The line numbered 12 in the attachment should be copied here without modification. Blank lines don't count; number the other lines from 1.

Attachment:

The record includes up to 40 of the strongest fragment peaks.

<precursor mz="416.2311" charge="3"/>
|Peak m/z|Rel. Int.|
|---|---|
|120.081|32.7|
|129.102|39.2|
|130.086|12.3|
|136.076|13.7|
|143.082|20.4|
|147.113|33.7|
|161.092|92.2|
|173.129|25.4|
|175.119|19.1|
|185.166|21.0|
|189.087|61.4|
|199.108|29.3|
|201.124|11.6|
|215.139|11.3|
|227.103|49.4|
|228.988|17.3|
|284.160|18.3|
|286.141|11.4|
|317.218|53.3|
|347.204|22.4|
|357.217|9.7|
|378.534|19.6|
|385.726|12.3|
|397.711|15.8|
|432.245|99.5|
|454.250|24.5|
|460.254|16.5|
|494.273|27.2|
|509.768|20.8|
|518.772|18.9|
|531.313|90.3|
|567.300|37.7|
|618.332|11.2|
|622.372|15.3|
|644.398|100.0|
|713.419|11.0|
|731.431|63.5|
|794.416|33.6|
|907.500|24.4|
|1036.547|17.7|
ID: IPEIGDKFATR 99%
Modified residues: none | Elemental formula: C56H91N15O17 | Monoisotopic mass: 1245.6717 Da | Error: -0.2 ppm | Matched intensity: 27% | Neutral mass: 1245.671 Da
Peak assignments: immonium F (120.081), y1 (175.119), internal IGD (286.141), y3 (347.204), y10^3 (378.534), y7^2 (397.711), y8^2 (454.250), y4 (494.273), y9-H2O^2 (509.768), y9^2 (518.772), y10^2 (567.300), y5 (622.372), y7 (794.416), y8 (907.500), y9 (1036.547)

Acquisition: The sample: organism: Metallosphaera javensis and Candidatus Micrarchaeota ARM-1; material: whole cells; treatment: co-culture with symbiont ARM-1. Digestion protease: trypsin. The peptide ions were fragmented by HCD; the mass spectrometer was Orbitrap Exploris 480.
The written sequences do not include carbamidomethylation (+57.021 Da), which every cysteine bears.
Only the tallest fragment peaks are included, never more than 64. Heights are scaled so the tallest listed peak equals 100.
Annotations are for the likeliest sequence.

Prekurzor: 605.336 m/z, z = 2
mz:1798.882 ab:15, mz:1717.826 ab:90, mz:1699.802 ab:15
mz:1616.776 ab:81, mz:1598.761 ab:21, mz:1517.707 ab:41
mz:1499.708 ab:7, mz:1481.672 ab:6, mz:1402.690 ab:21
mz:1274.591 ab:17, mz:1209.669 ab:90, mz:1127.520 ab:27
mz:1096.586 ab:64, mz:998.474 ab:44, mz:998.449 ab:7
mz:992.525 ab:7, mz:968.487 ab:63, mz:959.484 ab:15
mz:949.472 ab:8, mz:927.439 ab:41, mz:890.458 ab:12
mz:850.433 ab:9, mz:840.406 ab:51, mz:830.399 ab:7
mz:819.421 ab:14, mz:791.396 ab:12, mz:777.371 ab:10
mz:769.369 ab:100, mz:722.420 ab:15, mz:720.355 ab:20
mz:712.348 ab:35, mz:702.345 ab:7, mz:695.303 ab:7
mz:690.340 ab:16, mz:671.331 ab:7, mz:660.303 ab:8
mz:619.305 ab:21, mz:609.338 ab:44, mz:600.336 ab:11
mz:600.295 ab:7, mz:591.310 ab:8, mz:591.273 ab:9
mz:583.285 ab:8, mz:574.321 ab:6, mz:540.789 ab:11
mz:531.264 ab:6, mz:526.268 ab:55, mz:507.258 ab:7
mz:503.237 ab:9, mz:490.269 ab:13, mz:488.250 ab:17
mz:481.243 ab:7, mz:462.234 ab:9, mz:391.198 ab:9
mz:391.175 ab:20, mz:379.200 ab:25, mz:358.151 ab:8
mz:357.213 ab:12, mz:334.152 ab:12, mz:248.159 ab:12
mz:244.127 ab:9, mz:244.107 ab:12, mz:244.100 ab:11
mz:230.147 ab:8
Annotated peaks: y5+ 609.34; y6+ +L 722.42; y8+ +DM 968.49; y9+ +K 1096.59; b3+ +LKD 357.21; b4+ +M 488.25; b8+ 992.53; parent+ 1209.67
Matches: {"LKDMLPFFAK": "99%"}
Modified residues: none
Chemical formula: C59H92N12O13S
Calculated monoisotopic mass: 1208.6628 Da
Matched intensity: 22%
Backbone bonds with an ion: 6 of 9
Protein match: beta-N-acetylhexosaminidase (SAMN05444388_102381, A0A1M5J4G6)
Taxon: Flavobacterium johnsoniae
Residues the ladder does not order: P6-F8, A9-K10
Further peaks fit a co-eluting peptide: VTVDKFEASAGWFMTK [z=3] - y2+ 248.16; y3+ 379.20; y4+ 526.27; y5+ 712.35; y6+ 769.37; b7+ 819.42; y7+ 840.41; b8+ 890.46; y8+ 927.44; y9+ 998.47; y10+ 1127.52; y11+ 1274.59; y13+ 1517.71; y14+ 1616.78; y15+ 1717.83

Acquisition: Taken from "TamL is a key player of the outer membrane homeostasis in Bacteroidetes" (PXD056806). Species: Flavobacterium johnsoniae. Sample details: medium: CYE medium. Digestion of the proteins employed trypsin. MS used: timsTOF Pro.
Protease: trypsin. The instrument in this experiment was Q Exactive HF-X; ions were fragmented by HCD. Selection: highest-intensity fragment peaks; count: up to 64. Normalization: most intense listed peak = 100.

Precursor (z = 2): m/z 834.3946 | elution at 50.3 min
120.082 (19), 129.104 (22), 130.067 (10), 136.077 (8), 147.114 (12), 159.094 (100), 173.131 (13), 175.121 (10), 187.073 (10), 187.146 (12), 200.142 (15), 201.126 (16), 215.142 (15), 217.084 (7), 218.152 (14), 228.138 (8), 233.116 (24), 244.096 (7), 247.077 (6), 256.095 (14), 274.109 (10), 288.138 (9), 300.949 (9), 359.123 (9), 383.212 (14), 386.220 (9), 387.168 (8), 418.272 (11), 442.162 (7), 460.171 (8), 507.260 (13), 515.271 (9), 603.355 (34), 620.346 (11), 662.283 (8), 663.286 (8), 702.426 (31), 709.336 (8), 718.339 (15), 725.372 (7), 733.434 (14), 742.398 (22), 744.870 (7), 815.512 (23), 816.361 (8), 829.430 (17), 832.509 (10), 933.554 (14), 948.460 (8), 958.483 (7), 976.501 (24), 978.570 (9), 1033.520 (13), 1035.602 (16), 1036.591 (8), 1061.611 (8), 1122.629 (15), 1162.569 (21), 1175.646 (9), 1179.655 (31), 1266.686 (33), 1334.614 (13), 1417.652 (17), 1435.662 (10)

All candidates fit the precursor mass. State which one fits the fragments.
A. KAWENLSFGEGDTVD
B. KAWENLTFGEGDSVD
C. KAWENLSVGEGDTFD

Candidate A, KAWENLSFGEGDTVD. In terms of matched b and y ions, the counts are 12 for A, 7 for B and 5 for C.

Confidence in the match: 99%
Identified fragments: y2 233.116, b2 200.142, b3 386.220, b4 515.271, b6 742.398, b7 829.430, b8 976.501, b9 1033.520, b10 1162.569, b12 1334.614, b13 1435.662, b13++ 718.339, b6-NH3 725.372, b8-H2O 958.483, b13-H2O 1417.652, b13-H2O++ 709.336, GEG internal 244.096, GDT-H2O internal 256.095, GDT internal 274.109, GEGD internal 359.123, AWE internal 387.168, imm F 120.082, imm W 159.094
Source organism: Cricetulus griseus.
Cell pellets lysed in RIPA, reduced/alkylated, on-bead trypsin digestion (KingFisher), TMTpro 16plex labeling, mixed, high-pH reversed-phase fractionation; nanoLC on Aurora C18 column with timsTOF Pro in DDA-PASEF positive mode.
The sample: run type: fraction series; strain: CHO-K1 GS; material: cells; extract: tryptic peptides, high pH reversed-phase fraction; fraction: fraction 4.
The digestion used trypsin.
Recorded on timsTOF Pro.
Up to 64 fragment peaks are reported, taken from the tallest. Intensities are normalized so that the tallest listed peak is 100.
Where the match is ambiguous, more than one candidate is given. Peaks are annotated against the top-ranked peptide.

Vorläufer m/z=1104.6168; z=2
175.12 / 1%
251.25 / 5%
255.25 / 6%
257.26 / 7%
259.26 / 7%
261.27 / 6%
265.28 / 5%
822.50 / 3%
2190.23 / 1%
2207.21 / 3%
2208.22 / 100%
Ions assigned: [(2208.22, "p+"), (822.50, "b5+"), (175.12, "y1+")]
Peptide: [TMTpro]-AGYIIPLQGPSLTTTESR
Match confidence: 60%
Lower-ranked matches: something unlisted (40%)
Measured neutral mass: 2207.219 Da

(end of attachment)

|173.129|25.4|